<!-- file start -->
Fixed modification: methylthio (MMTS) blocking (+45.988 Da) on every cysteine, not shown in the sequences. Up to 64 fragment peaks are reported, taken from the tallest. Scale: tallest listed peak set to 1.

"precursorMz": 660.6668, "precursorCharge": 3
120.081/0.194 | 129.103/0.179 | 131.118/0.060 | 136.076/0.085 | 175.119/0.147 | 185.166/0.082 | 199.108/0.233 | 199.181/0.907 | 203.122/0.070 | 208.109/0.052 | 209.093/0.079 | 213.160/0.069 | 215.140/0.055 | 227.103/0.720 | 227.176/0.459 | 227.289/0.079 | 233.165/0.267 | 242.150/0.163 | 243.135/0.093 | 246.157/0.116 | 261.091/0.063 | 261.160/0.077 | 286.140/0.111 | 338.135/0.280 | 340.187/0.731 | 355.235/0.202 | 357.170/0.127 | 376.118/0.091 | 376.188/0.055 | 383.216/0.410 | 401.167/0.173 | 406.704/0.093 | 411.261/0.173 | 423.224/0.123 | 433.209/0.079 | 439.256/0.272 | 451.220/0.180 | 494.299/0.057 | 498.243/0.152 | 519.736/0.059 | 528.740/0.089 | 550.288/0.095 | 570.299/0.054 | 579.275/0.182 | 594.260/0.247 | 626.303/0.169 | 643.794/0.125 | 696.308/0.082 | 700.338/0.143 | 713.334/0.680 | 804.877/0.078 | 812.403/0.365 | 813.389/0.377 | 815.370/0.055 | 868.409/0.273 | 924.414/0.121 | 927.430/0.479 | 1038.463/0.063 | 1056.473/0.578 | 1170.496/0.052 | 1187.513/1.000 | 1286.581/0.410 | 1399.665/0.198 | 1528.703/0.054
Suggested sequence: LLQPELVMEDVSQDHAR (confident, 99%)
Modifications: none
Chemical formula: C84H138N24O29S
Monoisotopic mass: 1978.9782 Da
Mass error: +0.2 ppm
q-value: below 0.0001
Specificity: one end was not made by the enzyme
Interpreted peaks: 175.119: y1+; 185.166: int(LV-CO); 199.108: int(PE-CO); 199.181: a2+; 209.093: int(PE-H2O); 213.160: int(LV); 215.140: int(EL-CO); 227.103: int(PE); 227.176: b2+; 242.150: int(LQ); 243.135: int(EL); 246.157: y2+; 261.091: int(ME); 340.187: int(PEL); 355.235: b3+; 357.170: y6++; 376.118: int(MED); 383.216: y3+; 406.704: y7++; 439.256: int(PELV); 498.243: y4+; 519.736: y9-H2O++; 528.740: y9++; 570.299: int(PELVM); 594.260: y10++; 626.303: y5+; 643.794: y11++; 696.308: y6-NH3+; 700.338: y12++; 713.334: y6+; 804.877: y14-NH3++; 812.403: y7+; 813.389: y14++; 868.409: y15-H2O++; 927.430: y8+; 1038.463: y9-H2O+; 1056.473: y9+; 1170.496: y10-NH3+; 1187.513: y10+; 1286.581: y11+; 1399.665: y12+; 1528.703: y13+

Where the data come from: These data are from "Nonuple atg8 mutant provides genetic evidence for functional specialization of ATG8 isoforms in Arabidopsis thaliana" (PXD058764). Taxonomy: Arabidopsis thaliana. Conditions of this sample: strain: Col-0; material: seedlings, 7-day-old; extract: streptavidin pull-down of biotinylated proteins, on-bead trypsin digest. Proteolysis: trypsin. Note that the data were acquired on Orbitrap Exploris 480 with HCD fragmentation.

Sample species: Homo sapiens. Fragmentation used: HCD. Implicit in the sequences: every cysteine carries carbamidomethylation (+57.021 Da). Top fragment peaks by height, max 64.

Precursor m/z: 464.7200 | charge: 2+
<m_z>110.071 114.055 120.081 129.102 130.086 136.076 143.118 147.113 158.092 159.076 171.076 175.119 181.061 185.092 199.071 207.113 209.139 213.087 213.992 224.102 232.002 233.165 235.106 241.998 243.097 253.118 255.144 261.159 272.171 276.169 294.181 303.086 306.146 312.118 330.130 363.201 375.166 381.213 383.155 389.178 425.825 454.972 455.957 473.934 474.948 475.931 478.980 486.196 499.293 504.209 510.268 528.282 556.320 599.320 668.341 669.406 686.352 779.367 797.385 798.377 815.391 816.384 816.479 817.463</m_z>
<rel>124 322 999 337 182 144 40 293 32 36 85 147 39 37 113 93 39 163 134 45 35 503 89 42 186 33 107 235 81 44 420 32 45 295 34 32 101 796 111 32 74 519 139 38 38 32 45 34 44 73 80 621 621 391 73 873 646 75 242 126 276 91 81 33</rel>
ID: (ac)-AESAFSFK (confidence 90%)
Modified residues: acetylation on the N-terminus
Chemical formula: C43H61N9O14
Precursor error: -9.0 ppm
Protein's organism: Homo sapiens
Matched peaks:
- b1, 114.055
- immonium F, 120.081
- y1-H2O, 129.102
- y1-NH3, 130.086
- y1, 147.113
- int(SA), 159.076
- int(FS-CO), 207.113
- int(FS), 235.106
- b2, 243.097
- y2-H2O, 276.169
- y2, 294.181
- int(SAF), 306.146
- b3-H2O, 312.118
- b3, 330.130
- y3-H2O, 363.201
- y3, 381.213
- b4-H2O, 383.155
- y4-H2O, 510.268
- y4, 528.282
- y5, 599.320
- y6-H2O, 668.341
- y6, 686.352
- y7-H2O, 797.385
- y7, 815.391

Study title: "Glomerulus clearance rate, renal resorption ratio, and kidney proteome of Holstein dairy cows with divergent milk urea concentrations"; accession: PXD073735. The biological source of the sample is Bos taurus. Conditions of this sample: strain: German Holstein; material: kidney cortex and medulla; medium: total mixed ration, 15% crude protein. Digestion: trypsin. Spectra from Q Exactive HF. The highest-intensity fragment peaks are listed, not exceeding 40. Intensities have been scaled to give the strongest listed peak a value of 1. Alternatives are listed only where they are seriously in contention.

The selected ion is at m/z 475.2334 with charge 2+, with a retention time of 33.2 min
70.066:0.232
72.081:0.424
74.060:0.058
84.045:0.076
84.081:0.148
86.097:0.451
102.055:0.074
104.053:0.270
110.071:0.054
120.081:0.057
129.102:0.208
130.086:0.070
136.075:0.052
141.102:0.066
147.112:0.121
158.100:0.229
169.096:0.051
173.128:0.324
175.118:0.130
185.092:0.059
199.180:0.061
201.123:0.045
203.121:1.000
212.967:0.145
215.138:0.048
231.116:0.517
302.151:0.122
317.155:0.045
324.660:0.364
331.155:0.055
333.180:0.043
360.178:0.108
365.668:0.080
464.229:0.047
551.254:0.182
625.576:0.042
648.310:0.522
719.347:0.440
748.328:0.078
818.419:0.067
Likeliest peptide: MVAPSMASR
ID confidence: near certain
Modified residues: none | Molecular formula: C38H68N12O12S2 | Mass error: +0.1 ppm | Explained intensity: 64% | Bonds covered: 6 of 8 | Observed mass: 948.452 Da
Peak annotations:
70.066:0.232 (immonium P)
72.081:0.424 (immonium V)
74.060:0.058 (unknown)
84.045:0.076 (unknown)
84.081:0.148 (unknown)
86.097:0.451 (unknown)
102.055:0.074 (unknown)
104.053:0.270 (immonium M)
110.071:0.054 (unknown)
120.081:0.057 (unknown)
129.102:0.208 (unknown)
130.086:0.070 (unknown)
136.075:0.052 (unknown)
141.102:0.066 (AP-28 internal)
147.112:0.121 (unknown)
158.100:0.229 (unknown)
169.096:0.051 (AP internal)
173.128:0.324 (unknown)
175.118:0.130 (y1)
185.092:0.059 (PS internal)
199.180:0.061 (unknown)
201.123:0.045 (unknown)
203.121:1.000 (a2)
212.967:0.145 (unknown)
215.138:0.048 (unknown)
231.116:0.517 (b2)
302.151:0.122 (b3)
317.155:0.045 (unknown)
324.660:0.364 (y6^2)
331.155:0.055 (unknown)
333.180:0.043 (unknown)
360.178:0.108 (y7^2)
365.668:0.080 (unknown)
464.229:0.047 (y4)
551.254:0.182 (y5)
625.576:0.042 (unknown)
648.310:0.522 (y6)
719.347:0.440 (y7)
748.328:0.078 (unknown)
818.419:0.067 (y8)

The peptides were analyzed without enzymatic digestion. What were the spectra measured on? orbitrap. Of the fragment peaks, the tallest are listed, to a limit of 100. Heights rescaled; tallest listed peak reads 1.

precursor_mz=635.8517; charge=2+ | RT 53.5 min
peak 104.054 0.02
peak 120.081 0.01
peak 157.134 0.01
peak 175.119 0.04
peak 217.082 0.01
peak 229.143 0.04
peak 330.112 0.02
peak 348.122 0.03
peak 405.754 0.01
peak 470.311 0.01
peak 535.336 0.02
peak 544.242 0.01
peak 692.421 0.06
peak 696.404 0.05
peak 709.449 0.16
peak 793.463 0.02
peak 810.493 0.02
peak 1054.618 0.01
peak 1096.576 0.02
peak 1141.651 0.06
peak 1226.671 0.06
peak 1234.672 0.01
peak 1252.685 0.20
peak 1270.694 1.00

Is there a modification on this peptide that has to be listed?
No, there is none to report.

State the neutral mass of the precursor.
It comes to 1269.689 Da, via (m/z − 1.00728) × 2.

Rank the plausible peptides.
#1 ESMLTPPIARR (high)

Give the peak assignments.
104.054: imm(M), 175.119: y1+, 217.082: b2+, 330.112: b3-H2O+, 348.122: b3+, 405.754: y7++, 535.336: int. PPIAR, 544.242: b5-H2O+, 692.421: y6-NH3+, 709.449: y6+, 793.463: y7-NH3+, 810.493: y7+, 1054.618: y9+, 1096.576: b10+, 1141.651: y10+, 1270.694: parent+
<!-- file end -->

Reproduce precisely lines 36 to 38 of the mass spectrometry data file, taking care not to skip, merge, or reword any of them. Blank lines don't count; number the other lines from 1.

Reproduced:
- b3, 330.130
- y3-H2O, 363.201
- y3, 381.213